Improve Overcrowded Emergency Departments with Design

Posted by on Jul 28, 2017 in Behind the Design
Improve Overcrowded Emergency Departments with Design

We have seen an increase in recent years of Emergency Department (ED) demand. With that demand comes new challenges that the healthcare administration and the staff must overcome in order to provide the utmost care. Below is a summary of an article written by Lisa Ellis, a Boston-based freelance writer for The Center for Health Design. The article addresses the increased demand in emergency departments and how slow operations can impact patient satisfaction scores. Because patient satisfaction scores can impact the reimbursement levels for facilities, its very important that today’s hospitals address the issue. The article concludes with several recommendations for healthcare designers to combat the issue through design and ultimately improve patient satisfaction. To see the entire article, visit: Healthcaredesignmagazine.com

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Improving Throughput In The ED

It’s not uncommon to walk through the emergency department (ED) of any hospital and find people waiting for treatment. The Centers for Medicare & Medicaid Services attributes the delay in treatment and overcrowding to several issues, including not enough staff to treat patients, lack of space, or inadequate coordination among hospital departments to move patients from the ED to an inpatient bed or other department.

Patient Satisfaction

Slow operations in the ED can lead to poorer outcomes like treatment delays, increased stress, decreased satisfaction, and overwhelmed staff. This situation can impact patient satisfaction scores, which, in turn, impact reimbursement levels for facilities.

Healthcare Design Strategies That Can Help

To help address the issue, healthcare designers are implementing creative strategies within the built environment to improve throughput in the ED and ensure patients are treated in a timely fashion. The Center for Health Design’s Emergency Department Throughput Toolbox offers several ideas, including:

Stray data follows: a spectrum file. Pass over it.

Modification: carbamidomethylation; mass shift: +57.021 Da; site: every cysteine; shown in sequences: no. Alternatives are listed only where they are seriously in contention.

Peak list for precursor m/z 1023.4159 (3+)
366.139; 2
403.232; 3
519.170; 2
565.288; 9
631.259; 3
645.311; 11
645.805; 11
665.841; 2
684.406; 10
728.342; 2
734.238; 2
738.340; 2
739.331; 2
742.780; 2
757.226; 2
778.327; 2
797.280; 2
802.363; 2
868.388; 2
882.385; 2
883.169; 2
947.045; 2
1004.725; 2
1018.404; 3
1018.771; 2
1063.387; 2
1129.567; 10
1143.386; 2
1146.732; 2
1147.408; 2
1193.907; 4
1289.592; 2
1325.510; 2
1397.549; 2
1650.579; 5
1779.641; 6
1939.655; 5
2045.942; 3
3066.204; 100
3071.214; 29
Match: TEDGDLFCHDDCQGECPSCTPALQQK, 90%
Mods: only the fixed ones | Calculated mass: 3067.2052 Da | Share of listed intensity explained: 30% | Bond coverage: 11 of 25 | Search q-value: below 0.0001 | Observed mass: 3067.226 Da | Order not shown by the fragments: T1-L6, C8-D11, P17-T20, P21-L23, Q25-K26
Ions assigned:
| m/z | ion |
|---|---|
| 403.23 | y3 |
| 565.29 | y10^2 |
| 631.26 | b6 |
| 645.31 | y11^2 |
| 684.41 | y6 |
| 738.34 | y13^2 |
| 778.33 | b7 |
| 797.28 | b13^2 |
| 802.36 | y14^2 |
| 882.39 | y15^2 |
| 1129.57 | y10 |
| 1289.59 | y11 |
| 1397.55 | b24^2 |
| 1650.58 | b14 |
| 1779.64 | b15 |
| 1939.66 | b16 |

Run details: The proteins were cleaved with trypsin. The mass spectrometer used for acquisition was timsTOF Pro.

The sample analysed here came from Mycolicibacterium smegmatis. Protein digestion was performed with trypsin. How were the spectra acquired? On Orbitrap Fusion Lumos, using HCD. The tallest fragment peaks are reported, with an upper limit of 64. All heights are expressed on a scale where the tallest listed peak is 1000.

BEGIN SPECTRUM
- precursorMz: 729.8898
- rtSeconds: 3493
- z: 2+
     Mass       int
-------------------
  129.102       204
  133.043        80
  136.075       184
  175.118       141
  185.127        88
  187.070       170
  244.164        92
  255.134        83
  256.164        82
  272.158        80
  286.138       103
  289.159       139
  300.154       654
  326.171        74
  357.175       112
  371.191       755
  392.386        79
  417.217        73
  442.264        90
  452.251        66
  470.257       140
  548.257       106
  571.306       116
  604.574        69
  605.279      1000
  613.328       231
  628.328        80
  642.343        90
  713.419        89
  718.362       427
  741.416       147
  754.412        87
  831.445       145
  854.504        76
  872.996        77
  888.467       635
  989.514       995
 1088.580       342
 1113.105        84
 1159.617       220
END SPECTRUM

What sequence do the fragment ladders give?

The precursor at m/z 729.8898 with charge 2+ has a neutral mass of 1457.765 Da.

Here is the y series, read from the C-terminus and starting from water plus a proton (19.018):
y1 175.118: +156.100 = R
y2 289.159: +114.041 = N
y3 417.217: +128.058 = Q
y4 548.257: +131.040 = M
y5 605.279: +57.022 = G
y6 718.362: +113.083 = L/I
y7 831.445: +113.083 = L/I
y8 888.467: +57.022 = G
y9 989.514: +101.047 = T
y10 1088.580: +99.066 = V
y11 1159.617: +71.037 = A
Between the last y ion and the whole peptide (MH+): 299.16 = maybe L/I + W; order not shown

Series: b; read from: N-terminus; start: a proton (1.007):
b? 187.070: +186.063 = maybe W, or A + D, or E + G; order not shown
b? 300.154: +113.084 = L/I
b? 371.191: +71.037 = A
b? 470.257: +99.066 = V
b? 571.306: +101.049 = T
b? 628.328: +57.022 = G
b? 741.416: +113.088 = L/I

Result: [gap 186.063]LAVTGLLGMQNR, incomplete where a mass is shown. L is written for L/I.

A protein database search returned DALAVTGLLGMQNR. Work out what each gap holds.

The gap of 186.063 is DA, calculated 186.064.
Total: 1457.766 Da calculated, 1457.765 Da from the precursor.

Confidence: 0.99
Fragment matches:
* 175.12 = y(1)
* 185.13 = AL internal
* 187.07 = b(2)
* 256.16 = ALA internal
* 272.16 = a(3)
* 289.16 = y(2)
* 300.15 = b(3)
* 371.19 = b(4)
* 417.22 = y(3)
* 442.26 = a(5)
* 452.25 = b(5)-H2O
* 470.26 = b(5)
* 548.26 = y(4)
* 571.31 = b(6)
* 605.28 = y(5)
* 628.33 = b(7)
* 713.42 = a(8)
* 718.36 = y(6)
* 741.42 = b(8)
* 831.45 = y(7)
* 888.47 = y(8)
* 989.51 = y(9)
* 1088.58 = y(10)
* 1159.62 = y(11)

• Reducing the traditional triage process by providing universal rooms and beds with telemetry capabilities, so that patients can be registered and evaluated in any room, and providing a self-service registration kiosk where patients can enter their demographics and health issues.
  • Designating a specific area, such as admissions holding area or an express admission unit, to board patients who’ve already been seen and are waiting to be admitted to free up ED beds.
  • Offering a separate fast-track lane to treat patients with minor injuries and illnesses more efficiently, leaving the ED rooms to those with more serious injuries. Equipment and storage that’s required for these minor injuries could be stored in this fast-track area.
  • Locating laboratories where the patient is being treated (point-of-care testing) to increase the pace of discharge, expedite triage, and decrease delays.
  • Using technology, such as computerized whiteboard that sync with electronic patient records, to provide real-time tracking to ensure that test results and diagnostic procedures are conveyed to all team members quickly. This enhanced level of communication allows for quicker decisions, potentially moving patients through the ED faster.
  • Developing flexible treatment rooms that can accommodate diverse patient needs and situations, improving access to care and reducing the need for patients to wait for a room specific to their needs.

Return of Investment

Investing in some new design strategies can help improve throughput so that patients can quickly and easily receive the care they need and the staff can feel more productive. However, these strategies will only be effective if other elements, like operations and culture are also modified to reflect the intention of these design strategies.

Source: http://www.healthcaredesignmagazine.com/trends/architecture/improving-throughput-ed/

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